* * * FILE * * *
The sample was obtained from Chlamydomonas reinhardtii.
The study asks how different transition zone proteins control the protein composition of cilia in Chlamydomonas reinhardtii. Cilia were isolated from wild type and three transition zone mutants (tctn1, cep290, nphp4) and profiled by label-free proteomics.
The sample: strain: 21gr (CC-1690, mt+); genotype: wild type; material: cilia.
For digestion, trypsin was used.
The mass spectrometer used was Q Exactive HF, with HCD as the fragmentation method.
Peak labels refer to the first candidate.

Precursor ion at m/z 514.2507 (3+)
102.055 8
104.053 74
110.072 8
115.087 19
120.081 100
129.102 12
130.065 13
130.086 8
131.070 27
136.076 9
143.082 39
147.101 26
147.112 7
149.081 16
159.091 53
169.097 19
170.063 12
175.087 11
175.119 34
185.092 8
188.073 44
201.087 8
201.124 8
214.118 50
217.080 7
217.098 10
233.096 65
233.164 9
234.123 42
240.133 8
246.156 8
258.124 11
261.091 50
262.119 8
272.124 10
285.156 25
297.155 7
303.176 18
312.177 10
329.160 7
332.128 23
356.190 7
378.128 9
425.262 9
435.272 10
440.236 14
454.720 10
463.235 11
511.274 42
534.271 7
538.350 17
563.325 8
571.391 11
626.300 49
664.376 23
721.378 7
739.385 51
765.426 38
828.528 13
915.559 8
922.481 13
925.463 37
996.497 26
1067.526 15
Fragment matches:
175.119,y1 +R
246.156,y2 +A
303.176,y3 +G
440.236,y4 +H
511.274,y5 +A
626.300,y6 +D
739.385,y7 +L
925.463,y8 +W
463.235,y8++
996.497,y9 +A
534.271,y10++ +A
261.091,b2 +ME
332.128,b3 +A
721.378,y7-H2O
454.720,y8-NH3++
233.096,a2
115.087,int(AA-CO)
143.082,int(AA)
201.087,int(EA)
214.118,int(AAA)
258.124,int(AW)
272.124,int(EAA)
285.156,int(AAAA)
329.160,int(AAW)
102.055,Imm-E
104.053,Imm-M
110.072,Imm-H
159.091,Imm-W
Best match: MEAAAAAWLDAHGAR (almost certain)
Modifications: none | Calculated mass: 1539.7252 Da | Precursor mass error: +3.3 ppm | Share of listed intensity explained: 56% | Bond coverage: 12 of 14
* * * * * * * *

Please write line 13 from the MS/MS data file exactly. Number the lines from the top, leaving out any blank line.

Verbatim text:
129.102 12